TODAY | October 23, 2010
LESTER HOLT, co-host: It has happened again. There are reports this morning that a 16-year-old student in Washington state killed himself after being bullied and harassed by students. It is the latest tragedy involving bullying , and it comes as President Obama issues a powerful message to stop it. NBC 's Jeff Rossen has more.
JEFF ROSSEN reporting: Rutgers student Tyler Clementi bullied for being gay, his intimate moments with another man allegedly taped by his roommate and streamed to the campus, driving Tyler to suicide. But since then, a rash of new cases. Just this week at Oakland University , just outside of Detroit , 19-year-old Corey Jackson took his own life , bullied, his parents say, because he was gay.
At the time, it seemed like a horrible but isolated case: He said, 'Ever since I came out people are treating me different.' He said, ' And I just don't know' -- he said, 'I don't know what to do, I don't know where I belong.'
Ms. KIM JONES (Corey Johnson's Aunt): At one high school in Ohio , parents say the bullying is so rampant...
ROSSEN: Bullied. Deceased. Bullied. Deceased.
Unidentified Woman: ...four students have taken their own lives in as many years. Bullying is as old as school itself, but has clearly resurfaced as a major national issue. Now President Obama himself is making a direct plea to teenagers.
ROSSEN: As a parent of two daughters it breaks my heart. It's something that just shouldn't happen in this country.
President BARACK OBAMA: The White House posted this video on YouTube .
ROSSEN: And we've got to dispel this myth that bullying is just a normal rite of passage, that it's some inevitable part of growing up. It's not. I don't know what it's like to be picked on for being gay, but I do know what it's like to grow up feeling that sometimes you don't belong.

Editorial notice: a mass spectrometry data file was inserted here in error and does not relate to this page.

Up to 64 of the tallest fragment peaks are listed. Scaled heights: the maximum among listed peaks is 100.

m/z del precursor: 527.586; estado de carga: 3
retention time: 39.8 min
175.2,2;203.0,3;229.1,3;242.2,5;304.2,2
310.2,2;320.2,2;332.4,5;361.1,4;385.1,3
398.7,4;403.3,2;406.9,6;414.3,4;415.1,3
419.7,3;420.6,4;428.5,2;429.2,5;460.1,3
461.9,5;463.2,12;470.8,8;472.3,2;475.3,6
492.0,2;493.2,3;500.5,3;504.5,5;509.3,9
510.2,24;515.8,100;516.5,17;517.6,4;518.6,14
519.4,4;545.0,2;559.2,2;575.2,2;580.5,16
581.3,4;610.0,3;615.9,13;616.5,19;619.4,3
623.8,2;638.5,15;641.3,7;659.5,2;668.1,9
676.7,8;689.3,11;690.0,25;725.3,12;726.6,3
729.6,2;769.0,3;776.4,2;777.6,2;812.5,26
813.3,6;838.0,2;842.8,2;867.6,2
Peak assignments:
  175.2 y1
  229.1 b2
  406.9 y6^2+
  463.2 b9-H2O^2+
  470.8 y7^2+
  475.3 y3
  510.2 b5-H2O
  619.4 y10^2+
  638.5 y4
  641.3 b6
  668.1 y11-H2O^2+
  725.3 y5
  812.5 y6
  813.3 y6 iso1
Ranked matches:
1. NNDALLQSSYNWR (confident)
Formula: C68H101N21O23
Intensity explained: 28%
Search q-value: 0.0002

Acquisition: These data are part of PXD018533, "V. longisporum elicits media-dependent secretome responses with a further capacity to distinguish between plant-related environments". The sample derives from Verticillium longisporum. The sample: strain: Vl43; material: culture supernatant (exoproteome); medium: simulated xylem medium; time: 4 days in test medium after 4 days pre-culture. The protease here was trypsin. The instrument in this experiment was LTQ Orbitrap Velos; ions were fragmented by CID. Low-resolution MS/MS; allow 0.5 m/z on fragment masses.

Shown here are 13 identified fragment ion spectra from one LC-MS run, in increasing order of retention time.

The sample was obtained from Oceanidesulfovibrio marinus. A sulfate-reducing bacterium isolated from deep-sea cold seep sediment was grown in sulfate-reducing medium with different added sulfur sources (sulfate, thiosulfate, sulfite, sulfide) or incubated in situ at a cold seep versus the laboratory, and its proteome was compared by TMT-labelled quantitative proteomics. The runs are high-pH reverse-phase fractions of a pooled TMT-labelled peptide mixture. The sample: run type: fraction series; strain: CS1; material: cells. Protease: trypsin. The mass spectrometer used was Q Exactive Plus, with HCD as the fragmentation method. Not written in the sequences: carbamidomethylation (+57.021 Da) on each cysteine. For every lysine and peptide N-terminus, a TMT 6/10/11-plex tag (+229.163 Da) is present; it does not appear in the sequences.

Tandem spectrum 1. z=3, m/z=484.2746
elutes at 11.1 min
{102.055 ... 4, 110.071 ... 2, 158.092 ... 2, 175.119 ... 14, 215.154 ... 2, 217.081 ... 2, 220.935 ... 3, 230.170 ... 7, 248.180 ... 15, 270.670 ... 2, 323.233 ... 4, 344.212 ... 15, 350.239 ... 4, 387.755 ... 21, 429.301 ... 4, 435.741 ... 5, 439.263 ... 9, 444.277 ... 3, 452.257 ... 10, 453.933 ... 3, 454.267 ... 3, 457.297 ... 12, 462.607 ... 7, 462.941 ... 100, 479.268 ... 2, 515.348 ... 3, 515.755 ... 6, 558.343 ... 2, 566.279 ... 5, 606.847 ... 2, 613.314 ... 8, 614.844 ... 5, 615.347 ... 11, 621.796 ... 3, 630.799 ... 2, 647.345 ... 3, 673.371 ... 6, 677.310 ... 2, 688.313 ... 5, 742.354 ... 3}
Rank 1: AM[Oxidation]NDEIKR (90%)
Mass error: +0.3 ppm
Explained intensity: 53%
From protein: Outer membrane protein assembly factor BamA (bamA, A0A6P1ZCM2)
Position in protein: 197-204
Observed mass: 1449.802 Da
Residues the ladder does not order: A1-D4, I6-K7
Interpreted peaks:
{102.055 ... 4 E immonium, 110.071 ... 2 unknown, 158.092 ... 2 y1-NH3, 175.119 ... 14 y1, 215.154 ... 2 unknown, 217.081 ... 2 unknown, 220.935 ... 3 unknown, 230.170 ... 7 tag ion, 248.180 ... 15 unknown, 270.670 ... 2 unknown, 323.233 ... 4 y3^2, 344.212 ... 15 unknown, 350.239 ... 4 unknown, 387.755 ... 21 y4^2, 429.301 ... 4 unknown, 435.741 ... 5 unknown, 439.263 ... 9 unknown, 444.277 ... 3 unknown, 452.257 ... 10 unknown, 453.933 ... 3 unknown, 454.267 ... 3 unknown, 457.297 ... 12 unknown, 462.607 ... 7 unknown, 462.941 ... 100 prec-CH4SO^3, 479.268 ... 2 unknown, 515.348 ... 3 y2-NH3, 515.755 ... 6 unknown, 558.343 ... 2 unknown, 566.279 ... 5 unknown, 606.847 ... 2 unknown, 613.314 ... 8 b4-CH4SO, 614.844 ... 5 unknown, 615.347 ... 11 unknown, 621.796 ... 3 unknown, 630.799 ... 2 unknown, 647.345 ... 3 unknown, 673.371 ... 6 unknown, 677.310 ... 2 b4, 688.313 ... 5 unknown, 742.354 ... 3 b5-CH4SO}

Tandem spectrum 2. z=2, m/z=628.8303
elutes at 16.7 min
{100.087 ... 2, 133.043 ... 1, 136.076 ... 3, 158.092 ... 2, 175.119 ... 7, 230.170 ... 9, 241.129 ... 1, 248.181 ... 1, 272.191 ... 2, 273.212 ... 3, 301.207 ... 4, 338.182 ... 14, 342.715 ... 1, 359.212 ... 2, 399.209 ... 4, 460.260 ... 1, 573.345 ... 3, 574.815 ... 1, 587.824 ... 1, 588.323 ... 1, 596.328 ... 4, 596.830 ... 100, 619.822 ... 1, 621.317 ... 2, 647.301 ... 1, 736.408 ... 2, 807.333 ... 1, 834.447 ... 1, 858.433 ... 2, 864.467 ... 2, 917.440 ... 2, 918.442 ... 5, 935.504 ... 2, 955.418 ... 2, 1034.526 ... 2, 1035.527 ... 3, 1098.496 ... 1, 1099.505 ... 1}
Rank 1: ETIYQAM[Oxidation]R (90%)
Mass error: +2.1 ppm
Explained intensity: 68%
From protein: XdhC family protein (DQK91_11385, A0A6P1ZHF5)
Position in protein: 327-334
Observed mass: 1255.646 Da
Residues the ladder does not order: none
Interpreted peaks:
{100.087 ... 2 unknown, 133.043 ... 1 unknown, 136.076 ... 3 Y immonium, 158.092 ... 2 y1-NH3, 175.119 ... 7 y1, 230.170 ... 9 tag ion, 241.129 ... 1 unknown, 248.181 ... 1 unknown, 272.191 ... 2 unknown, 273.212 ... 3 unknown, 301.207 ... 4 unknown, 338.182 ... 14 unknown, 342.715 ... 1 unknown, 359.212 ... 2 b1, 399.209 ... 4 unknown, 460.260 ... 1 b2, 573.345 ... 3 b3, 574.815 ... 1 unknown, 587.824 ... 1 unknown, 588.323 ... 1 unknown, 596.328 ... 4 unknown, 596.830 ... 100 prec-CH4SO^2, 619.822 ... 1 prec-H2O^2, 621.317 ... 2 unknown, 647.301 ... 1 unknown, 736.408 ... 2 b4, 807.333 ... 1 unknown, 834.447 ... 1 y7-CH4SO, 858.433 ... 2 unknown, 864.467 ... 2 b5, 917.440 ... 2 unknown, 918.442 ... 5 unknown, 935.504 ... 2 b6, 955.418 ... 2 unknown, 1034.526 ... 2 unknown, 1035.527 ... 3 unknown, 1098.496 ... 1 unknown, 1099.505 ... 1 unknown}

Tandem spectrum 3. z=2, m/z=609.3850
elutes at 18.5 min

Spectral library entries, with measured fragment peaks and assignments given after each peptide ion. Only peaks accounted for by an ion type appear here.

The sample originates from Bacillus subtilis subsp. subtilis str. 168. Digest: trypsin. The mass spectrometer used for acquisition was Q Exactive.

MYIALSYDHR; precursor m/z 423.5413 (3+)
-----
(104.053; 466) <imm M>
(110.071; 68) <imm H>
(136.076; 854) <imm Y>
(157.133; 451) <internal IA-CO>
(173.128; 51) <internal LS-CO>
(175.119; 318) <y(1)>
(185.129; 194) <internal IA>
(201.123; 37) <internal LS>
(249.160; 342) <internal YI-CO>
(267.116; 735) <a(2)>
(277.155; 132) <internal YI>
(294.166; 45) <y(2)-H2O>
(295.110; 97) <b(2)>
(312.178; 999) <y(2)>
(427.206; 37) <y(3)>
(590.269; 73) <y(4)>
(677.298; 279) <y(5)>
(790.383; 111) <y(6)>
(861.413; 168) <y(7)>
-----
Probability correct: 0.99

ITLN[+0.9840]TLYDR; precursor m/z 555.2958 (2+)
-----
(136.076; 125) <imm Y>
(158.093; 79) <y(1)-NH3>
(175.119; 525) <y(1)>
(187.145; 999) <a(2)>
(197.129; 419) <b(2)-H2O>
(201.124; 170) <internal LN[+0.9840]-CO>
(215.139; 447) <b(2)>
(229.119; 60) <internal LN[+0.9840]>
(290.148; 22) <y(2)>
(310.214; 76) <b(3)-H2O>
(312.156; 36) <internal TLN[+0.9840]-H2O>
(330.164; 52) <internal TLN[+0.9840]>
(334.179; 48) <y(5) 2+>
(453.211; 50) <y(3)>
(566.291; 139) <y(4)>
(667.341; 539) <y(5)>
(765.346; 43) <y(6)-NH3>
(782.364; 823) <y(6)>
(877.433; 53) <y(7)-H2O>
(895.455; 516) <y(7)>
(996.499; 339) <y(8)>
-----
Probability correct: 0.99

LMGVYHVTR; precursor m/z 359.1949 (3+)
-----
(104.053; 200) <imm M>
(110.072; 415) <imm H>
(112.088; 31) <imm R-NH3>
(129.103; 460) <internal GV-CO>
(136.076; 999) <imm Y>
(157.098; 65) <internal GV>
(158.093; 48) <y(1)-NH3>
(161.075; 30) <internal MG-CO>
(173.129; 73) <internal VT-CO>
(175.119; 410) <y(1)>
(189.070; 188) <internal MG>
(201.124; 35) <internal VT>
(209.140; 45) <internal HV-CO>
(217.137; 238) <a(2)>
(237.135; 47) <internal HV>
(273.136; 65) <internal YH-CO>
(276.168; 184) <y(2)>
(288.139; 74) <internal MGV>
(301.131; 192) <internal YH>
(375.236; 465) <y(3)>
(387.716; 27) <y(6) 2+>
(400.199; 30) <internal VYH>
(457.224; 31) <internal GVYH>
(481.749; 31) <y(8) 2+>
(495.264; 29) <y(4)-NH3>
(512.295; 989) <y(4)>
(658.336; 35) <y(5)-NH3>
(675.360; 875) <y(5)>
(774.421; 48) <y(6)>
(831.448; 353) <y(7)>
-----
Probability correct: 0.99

Pres. OBAMA: The president's message part of the It Gets Better campaign, featuring thousands of YouTube videos from everyday Americans to celebrities.
ROSSEN: Too late for the families who lost everything, but just in time, perhaps, for the kids still suffering right now. For TODAY, Jeff Rossen , NBC News, New York.
ROSSEN: Joel Burns is a Texas city councilman who fought back tears when he spoke publicly for the first time about being tormented as a teenager for being gay. Joel , good morning. Thanks so much for being with us.
HOLT: Good morning. Thank you.
Mr. JOEL BURNS (Spoke Out about High School Struggles with Bullies): Joel , you certainly didn't start this national conversation , but you propelled it in a big way. And to see the president pick up, how did that make you feel?
HOLT: I think it's quite heartening, you know? I think it's also indicative of just how big a problem that we have with bullying in the United States and really across the world. And whether it's anti-gay bullying , whether it's kids who are overweight, dressed differently, talk differently, there's -- just anyone who's different, they're unfortunately the subject of a lot of bullying that's happening across the country.